• ii) Ron, here are two close-up pictorial views (same as above, and vertical-as-installed [inset]) where the owner manual's line drawing supposedly shows the composite spring's installed position...for which you claimed to find evidence. The "imprints" clock range position you mentioned is also indicated on both. Frankly, I just could not relate any artifacts on the handle axis nut (forget about Husqvarna's inept nomenclature-ing) to the "spring" (also a miss-nomenclature...as you'll soon see) as your post suggests. But, wait! I was looking at another chainsaw photo and... now I think I see it...let me point it out and add a pic below. (Be right back...) There, I amended the picture and posted it below.... And here's the other pic I was looking at as well....also with some additions. Ron, I now think you have scored a coup, and that all participants should immediately go back to post #12 and give you a GA Attaboy.
      • (1)

      • (2) It now appear my previous rebuttal might have been mistake (except the part about Husqvarna's inept drawing and part list nomenclature—and assembly break-down configuring as well); and that your observations are (almost) exactly correct—and, I've marked an additional "imprint" where the spring appears to have made contact...no, forget about that last statement and the black pointer and caption in the right-hand pic. Not only have you made an important discovery that explains why no amount of effort has succeeded in fitting the spring (back!) inside the handle; you have also, both, created and solved a heretofore unknown mystery! What I mean is, your observation has led to my uncovering the commission of a criminal act—one which I now am convinced is one of many such acts by the person/company that sold me the saw—and their modus operandi.... but I digress....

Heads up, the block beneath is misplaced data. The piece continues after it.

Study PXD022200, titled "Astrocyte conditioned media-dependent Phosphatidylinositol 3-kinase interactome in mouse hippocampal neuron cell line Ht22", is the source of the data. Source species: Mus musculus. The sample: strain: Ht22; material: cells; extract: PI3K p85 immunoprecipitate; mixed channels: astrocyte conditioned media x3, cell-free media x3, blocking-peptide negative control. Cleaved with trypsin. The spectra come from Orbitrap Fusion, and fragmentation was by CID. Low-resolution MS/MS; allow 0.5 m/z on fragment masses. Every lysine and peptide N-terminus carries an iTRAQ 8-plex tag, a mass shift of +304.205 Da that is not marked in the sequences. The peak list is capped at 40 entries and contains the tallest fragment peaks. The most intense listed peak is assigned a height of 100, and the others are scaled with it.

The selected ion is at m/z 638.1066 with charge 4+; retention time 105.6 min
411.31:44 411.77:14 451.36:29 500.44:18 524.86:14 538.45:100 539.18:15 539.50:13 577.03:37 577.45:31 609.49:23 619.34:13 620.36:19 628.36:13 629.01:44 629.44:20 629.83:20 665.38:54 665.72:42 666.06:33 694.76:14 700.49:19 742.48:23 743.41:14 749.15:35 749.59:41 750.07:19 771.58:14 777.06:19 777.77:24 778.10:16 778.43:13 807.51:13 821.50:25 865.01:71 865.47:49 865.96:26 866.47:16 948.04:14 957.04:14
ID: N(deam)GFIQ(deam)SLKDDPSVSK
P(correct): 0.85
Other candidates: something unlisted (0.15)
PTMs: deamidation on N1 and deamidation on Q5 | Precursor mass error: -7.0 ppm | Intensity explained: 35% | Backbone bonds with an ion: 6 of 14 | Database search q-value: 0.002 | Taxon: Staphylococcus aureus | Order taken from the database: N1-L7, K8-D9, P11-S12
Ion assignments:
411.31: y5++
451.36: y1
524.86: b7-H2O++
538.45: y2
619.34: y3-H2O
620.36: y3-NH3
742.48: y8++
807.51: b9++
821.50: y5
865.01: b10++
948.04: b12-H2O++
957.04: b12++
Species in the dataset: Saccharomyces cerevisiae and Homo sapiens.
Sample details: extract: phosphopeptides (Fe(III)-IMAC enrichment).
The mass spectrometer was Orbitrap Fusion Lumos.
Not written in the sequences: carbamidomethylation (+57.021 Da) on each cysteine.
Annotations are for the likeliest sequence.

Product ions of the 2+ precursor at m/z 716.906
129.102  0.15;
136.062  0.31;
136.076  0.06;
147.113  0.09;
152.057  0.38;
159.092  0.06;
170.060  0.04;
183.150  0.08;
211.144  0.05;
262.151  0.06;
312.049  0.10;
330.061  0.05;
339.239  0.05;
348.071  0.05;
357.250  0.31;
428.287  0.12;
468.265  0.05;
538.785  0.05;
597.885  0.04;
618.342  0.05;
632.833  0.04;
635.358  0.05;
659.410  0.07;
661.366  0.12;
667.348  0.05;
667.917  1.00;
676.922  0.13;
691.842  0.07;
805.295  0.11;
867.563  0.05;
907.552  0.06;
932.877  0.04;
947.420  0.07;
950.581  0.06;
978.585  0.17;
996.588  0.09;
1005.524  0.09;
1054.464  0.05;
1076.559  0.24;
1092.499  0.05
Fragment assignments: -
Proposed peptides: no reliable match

• c) When I first was able to make out the markings in the picture, that decided me to pull out the saw and check first hand—remembering from earlier how difficult it would be to again re-assemble the brake assembly, I had deferred doing so until I could be reasonably confident of being able to reassembly it correctly...based on expertise from these CR4 discussions. It was when looking at the picture on the right (above) and at the saw (and both before and after re-disassembling the chain brake assembly (pic, bottom) that previously unseen picture (and possibly the answer to the main question) began to emerge:
    • i) After disassembling the chain brake assembly—this time removing the brake prime mover, the helical spring, first—yes, it made both disassembly and later reassembly much easier—I was able to attempt to match the larger helix of the composite "spring" (now recognized as a misnomer, as you will see....) to the imprints markings on the saw handle pivot axis nut (and to the Husq' drawing depiction):
      • (1) To my surprise the helix did not seem to match well to the markings on the handle axis pivot nut itself.
      • (2) Curiously, the smaller turn in the spring seemed a better dimensional match...so, did this mean the nut was misplaced in the drawing? To find out...
    • ii) I began looking at the circular recess molded into the side cover of the saw itself (see picture above)—the recess which appeared not to have any function...other than to accommodate something of similar shape as the "composite" spring, either one of its helix turnings or its bend.
      • (1) The "larger" helix proved to be a good match, the bend almost as good.
      • (2) This still could not explain how the spring could fit there and also function dynamically with brake operation; i.e., why it was depicted as it was in the mfr drawing.